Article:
A recessed Woodstock Zoning Board of Appeals public hearing on the legality of new building permits granted for Selina Woodstock, new owners of The Lodge (formerly the Pinecrest), was closed last Thursday, May 9, following another courtroom-like flurry of opposing statements from attorneys for the restaurant/inn and a neighbor. A decision was set to be made by the ZBA’s next meeting on May 23.
Woodstock Times | Politics & Government
The law attempts to strike a balance between homeowners trying to supplement their income and continue to afford to keep their property while trying to keep entrepreneurs from buying properties and operating short-term rentals as a primary business.
Faced with growing development pressures, including the proposed development of the former West Hurley School into rental apartments, the Town of Hurley is seeking to pass a moratorium on any and all multifamily dwellings for nine months.
Issues regarding building permits, renovation allowances, pool safety and the transformation of what was known as The Lodge and is now struggling to become Selina Woodstock grew even more complicated this past week.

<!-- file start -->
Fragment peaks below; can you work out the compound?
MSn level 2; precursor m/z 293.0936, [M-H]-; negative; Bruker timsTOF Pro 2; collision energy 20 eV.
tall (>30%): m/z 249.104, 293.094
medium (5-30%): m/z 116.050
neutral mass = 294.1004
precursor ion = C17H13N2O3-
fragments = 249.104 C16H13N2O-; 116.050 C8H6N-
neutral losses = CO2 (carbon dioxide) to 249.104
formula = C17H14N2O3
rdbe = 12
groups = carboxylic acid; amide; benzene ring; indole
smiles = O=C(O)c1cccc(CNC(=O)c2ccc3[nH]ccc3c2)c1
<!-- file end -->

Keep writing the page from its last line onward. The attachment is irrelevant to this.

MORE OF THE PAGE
Sheriff Paul VanBlarcum made the proposal in the waning days of his administration last year. But, despite facing a $900,000 shortfall in projected revenues from fees paid by other agencies to house inmates at the facility, both County Executive-elect Pat Ryan and Sheriff Juan Figueroa said this week that the idea was a non-starter.
The board believes building permits should not have been granted because a stop-work order was in effect on the property at the time.
Pat Ryan scored a decisive victory — and claimed a mandate for a progressive county government — in Tuesday’s special election to fill the remainder of former county executive Mike Hein’s term.
The town has discussed placing a hold on applications for 5G facilities until it studies the health ramifications and it can sort out what it can and can’t do, but that might place it in legal jeopardy.
Woodstockers filled Town Hall to once again raise their concerns over proposed short-term rental regulations that pits residents seeking affordable long term housing against those trying to make a business out of the shared economy — though a great many of those are just trying to rent a room or two to afford the tax bill and keep their homes.
The Town of Olive is looking for big changes come November, albeit big in Olive’s small town way.